CORAL GABLES, Fla. -- When seventh-ranked North Carolina’s 3-point shots finally start going through consistently, coach Roy Williams said, “We’re really going to be a good basketball team.”
In the second half Wednesday night, after all, it helped them be a whole lot better.
Zero-for-six from 3-point land in the first half -- and 2-for-22 counting the four halves before that -- the Tar Heels swished five second-half 3-pointers to help pull away from Miami and survive 73-64.
It marked the third time in five games that UNC has shot worse than 40 percent and won.
And while that’s a tribute to the Tar Heels’ defense (which held the Hurricanes to 35.5 percent shooting in the second half), it’s also a testament to how much better UNC can (and will need to) be.
“Kids have got to step up and make shots,’’ Williams said. “I got mad and screamed at P.J. [Hairston] one time, ‘Make a dad-gum shot.’ It’s a pretty easy game, and if you’re a great shooter, you ought to be able to shoot the ball in the game, in practice, out in the backyard when the wind’s blowing.
“So I still think we’re going to make them, and we’re going to show it, but we’ve got to do it.”
The Tar Heels trailed 35-30 at halftime, and they were down 44-36 with about 15 minutes left when they made their first 3-pointer -- courtesy of sophomore Harrison Barnes.
“It was a nice relief,’’ said Barnes, who led UNC with 23 points.
And one that jump-started a rally.
Barnes followed that 3-pointer with a 3-point play, and then Hairston -- back after missing Saturday’s win over Virginia because of a sore foot -- connected on two free throws to knot the score at 44.
Barnes hit another 3, with 13:12 left, to give UNC its first lead of the second half (47-46).
His third 3 made it 58-53.
And then Reggie Bullock (10 points, all in the second half) made two from beyond the arc in the final 6:27 to give the Tar Heels a much-needed cushion down the stretch.
“It felt good, knowing that I’m still shooting with confidence, and that my teammates still have confidence in me,’’ said Bullock, who had made only 3 of his previous 15 3-point attempts entering the game.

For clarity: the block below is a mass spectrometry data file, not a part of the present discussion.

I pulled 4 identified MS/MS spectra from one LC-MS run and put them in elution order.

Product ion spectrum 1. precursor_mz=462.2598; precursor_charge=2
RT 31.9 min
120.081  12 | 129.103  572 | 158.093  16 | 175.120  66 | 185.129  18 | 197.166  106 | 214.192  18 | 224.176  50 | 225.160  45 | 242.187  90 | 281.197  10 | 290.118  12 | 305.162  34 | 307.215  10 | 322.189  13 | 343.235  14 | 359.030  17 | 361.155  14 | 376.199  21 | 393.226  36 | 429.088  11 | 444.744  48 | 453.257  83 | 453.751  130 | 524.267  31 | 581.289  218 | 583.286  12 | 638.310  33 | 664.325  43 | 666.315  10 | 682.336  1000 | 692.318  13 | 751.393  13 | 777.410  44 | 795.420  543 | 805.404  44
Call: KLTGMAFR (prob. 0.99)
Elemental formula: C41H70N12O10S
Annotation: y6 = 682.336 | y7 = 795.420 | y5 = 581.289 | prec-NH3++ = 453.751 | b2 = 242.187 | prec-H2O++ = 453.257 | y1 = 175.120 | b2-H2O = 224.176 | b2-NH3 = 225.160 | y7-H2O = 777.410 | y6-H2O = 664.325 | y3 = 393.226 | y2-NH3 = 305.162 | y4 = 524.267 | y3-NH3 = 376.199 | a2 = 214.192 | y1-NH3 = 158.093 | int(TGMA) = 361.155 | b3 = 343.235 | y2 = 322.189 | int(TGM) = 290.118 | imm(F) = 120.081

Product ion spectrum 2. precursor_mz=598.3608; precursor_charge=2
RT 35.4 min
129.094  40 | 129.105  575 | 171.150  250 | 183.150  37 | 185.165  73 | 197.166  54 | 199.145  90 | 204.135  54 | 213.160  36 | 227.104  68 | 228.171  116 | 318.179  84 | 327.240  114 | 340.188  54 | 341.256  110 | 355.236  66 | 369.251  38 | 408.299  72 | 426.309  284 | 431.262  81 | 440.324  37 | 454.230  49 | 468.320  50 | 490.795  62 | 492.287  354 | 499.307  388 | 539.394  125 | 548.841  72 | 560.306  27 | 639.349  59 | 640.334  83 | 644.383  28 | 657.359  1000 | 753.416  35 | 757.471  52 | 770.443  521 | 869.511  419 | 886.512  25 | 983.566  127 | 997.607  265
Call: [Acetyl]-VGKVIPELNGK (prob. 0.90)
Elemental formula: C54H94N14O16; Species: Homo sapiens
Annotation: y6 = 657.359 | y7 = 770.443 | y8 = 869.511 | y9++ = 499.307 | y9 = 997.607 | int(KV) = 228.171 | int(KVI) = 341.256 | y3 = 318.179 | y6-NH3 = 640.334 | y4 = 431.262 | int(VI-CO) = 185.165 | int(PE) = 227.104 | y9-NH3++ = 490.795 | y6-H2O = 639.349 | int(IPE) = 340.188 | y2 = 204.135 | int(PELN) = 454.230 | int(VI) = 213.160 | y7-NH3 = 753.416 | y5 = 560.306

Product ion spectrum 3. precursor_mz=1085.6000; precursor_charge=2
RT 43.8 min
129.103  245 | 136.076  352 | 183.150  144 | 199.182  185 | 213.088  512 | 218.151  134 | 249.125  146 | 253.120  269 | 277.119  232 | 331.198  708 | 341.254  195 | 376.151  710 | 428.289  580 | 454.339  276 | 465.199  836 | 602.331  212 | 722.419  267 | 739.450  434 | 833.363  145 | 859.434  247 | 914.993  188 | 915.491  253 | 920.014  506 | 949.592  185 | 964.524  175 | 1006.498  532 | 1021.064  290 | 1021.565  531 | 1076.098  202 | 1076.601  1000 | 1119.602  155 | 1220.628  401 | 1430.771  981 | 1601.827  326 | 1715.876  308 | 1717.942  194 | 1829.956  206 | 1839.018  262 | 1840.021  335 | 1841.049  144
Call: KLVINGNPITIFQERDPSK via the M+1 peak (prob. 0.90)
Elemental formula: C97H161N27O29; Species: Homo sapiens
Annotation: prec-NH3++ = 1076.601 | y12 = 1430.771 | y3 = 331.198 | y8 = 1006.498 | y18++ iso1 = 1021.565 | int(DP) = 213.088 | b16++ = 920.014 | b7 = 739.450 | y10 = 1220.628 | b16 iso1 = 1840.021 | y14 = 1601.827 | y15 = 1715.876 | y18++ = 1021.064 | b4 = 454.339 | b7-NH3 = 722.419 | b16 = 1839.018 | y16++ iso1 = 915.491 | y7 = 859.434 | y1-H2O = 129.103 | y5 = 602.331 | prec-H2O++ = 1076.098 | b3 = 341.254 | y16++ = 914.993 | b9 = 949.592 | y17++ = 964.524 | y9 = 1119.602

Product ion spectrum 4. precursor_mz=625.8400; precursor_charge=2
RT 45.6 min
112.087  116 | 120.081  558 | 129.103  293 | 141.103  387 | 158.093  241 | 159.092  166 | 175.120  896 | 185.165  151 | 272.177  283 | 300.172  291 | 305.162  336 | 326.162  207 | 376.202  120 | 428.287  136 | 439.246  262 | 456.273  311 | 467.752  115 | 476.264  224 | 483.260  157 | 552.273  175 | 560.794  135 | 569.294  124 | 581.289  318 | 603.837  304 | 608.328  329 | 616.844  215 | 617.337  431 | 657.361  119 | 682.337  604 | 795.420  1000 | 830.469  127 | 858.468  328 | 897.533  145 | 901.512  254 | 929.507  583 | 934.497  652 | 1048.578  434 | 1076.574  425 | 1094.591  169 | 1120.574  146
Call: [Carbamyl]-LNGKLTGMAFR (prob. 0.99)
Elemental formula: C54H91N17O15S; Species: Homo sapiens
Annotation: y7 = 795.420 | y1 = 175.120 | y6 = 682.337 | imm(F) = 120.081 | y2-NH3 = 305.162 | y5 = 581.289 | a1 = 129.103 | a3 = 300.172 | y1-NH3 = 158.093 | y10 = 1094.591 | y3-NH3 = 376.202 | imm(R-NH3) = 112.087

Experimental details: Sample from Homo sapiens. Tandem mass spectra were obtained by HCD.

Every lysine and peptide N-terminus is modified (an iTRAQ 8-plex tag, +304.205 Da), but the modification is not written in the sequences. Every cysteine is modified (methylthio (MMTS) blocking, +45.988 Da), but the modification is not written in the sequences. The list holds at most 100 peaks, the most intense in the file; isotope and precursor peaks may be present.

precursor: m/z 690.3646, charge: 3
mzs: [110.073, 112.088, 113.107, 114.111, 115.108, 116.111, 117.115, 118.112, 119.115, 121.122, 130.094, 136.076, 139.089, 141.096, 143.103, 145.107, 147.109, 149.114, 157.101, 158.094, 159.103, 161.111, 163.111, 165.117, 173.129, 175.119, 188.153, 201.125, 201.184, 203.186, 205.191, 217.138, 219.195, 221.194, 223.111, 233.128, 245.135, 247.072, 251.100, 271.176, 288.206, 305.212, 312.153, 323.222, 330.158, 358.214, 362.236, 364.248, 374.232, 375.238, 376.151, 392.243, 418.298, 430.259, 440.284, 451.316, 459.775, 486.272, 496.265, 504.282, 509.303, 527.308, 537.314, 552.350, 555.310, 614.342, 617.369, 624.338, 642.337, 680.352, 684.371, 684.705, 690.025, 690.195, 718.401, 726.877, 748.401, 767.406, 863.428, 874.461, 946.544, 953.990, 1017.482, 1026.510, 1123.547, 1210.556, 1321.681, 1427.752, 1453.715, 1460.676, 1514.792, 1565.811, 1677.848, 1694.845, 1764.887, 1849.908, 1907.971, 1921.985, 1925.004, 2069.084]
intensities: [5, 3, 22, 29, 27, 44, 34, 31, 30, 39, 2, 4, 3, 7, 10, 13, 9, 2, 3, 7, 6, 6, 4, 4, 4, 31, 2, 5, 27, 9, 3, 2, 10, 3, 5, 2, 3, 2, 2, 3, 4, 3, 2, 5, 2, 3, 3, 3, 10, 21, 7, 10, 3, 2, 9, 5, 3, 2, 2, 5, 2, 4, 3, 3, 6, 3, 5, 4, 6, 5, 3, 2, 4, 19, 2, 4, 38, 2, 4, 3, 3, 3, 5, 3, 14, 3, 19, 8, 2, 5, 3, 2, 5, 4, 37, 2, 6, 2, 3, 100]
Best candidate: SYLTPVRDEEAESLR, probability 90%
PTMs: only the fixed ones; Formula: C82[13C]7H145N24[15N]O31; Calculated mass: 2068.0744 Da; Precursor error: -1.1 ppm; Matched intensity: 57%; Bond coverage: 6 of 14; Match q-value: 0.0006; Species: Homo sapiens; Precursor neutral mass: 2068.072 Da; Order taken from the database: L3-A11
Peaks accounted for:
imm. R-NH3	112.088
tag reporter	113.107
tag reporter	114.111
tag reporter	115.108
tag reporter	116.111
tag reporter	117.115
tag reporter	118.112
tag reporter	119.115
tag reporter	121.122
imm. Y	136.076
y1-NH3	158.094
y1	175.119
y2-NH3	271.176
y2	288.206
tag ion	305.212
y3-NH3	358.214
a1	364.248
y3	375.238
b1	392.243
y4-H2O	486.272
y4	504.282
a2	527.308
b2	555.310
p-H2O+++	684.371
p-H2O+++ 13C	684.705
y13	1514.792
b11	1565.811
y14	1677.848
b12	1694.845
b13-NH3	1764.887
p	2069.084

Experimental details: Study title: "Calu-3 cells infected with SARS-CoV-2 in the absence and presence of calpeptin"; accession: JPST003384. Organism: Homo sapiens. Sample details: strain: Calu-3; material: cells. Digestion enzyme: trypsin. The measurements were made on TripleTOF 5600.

No Tar Heel has seemed to be able to put his finger on why there have been so many shooting woes of late. Williams said during his Monday night radio show that the players have been struggling to connect from long distance in practice recently, too.
(Not that it kept them from trying.)
“I think we’ve got a unique collection of guys, that even if the shots aren’t falling, we’re still going to put them up,’’ Barnes said. “I don’t know if that’s good or bad; the jury’s still out on that one. But we have confidence in our shooters, and we need to continue to make shots.”
Indeed, even the guys who aren’t shooting from long distance -- such as 7-footer Tyler Zeller -- feel the benefit when 3s start falling. It takes some of the pressure off him defensively (because foes can’t ignore the shooters, and concentrate all their efforts in the lane). And offensively, as well.
“[It’s a] huge relief, especially when you’re battling Reggie [Johnson, Miami’s center] the whole game,’’ said Zeller, who finished with nine points and eight rebounds. "He’s a huge guy, tough to go against. So when you start hitting 3s, I don’t’ have to worry about offense as much, and I can let [my teammates] take over the game, and try to hit some second shots in.”
In the end, NC made 5 of 18 3-point attempts for the game (5-of-12 in the second half). John Henson added 14 points and 11 rebounds for the Tar Heels.
Durand Scott led Miami with 15 points.
Williams was pleased with the hard-fought victory, but still wants to see more 3s fall through.
“To have a chance to be one of those teams still standing at the end of the year, you’re not going to win every game pretty -- shooting 55 percent and those kinds of things,’’ Williams said. “It’s been a while since we shot like that.”
Follow Robbi Pickeral on Twitter at @bylinerp.